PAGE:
Dad shoes are clunky, ugly – and the hottest trend in footwear, clomping down the runway at recent shows by luxury houses Louis Vuitton and Balenciaga. The bulked-up sneakers, which can retail for hundreds of dollars a pair, also represent a major challenge for athletic-shoe makers unaccustomed to the volatile world of high fashion.

Until recently, companies such as Adidas AG and Puma SE could count on steady sales of minimalist, retro styles such as Adidas’s Stan Smith and Puma’s Clyde. Increasingly, though, shoppers are turning toward chunky, runway-inspired sneakers including Vuitton’s US$1,000 LV Archlight and Balenciaga’s US$800 Triple S.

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Athletic-shoe makers are jumping on the bandwagon as fast as they can. Adidas launched a chunky model last year as part of the top-of-the-line Yeezy collection it’s developed with rapper-designer Kanye West. Other dad models from the German company, like the Yung-1, look like cartoon versions of 1990s running shoes, with puffy foam soles and garish colours. This time around, however, they’re worn with a wink by ironic hipsters, rather than with triple-pleated khakis by middle-aged American tourists.

Niche labels have joined in the fun. Fila has a collection of clunky sneakers and sandals called Disruptor, while Skechers USA Inc. has its D’Lite lineup. “Skechers will make a big play here for back-to-school,” NPD sports-shoe analyst Matt Powell said.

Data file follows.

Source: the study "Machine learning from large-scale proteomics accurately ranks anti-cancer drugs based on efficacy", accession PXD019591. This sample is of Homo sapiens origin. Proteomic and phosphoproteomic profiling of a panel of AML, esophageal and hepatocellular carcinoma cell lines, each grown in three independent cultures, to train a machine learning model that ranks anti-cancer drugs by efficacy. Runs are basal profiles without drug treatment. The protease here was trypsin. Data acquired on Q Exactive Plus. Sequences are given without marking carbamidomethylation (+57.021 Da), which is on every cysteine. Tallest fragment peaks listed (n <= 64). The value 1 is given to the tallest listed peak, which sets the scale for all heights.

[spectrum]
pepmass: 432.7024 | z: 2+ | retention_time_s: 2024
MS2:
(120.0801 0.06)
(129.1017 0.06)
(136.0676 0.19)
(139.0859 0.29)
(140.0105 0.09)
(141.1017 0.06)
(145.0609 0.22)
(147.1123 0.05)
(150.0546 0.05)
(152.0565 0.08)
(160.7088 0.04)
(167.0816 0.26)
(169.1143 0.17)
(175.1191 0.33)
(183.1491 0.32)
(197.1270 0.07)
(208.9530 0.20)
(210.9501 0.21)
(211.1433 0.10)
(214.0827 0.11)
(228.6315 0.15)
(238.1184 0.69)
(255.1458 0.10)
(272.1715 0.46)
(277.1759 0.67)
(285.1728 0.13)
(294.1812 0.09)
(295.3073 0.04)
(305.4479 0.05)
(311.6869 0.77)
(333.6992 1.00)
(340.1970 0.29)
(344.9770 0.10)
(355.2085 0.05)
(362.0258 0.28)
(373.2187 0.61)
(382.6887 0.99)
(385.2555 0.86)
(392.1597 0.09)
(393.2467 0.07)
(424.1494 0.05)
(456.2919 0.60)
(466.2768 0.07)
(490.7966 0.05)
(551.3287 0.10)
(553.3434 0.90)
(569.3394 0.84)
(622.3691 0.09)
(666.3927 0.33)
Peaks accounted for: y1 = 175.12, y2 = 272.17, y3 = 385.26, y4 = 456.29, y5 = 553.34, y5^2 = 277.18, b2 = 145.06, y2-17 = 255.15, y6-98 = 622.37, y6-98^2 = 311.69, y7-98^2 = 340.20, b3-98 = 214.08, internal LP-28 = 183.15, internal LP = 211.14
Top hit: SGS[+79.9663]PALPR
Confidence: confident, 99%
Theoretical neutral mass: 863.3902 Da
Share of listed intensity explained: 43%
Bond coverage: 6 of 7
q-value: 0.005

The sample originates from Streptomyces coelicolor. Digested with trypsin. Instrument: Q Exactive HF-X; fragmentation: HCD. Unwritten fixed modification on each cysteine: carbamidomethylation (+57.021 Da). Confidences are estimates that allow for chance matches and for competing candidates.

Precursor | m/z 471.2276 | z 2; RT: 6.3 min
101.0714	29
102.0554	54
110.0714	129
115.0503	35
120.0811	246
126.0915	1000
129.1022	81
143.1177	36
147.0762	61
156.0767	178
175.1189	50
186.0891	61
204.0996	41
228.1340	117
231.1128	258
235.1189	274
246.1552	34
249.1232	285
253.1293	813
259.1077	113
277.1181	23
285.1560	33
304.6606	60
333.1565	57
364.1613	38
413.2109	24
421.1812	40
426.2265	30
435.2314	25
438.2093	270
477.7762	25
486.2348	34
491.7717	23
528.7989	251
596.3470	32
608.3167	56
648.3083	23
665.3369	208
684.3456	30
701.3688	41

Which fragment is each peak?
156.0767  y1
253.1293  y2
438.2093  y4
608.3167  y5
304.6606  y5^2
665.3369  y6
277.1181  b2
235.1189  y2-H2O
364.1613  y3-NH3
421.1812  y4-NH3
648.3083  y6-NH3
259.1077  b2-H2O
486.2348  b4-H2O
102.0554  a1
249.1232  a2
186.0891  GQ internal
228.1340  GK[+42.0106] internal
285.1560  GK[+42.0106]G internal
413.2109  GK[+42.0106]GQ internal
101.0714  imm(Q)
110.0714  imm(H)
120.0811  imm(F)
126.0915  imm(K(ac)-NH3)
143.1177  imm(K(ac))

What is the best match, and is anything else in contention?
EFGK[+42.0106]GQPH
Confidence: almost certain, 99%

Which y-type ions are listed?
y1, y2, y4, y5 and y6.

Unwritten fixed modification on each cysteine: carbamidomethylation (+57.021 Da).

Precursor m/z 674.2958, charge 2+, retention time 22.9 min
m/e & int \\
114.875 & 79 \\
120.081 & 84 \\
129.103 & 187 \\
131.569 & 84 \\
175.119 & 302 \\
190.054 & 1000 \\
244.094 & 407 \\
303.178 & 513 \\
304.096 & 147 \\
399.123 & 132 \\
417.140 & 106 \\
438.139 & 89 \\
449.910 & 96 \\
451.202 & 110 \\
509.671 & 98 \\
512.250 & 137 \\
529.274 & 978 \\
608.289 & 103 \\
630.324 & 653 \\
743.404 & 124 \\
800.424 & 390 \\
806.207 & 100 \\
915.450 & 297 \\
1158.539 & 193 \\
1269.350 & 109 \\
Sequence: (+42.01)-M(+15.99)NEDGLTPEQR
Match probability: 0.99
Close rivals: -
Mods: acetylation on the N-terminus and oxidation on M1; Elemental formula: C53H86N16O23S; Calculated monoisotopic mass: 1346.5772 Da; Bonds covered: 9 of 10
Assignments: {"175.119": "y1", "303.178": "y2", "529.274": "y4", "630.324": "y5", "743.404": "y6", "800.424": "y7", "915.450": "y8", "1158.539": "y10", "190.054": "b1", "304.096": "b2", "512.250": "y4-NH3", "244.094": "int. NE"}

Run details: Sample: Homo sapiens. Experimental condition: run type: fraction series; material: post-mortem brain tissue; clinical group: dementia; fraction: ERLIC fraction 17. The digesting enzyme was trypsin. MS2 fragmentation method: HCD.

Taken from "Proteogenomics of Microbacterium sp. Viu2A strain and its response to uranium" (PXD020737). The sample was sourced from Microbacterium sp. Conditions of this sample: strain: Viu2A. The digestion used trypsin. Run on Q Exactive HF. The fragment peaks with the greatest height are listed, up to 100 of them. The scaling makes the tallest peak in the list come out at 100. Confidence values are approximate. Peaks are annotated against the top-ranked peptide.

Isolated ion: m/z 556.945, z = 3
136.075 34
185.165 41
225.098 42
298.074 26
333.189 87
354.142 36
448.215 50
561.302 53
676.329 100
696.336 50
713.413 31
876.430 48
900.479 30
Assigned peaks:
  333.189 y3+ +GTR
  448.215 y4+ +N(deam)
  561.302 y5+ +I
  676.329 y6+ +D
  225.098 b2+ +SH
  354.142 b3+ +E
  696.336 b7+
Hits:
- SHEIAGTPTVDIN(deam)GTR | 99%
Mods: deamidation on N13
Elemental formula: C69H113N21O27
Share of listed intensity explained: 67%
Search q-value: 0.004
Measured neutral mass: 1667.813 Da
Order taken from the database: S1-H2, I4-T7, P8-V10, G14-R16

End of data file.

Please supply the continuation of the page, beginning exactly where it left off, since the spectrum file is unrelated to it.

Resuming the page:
Puma CEO Bjoern Gulden acknowledged recently that his company had been caught off guard by “major shifts in product trends and consumer demand, especially in footwear”. The company pulled forward the release of some chunky models, including its brightly coloured Thunder Spectra, released in April.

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Fuelled by social media and the popularity of high-end streetwear, sneakers have become one of the fastest-growing categories in luxury goods, with sales up 10 per cent in 2017, according to Bain & Co. By contrast, US sales of conventional sports footwear grew only 2 per cent last year, according to consultancy NPD.

The problem for the shoe companies is that this season’s bestseller could wind up at the back of the closet within six months, as shoppers flock to the next sneaker drop.

“The life cycles change much more rapidly” in the fashion world, Adidas CEO Kasper Rorsted said as the company reported better-than-expected sales and profit this month. “That’s where the challenge is, and the opportunity. Can you spot the trend? Can you create that shoe at a much higher speed than we normally do and hit the trend line right?”

Adidas is retooling its manufacturing in hopes of meeting that challenge. It has set up “speed factories” in Germany and the US that can laser-cut and mould together a pair of shoes within 24 hours. That compares with two to three months at the company’s traditional suppliers in Vietnam, which produce shoes in large batches by traditional stitching and glueing, one step at a time.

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Athletic-shoe makers use limited-production collections such as West’s Yeezy, sold through a handful of outlets, to fuel “brand heat.” Even these high-end sneakers don’t command the eye-watering prices that luxury houses charge. Yeezy is mostly in the US$200 to US$300 range – although hard-to-find models on the resale market can top US$1,000.

Stan Smith

Athletic-shoe makers are still counting on longer-established brands. While Stan Smith is losing some of its momentum and now accounts for less than 5 per cent of global sales, it’s still gaining ground in China, one of the company’s fastest-growing markets.

As the dad shoe makes a comeback, it’s no surprise that its much-maligned sartorial sibling, the dad jean – with its light wash, high waist and billowing leg – is getting a second look. Because in fashion the next season’s trend is just around the corner.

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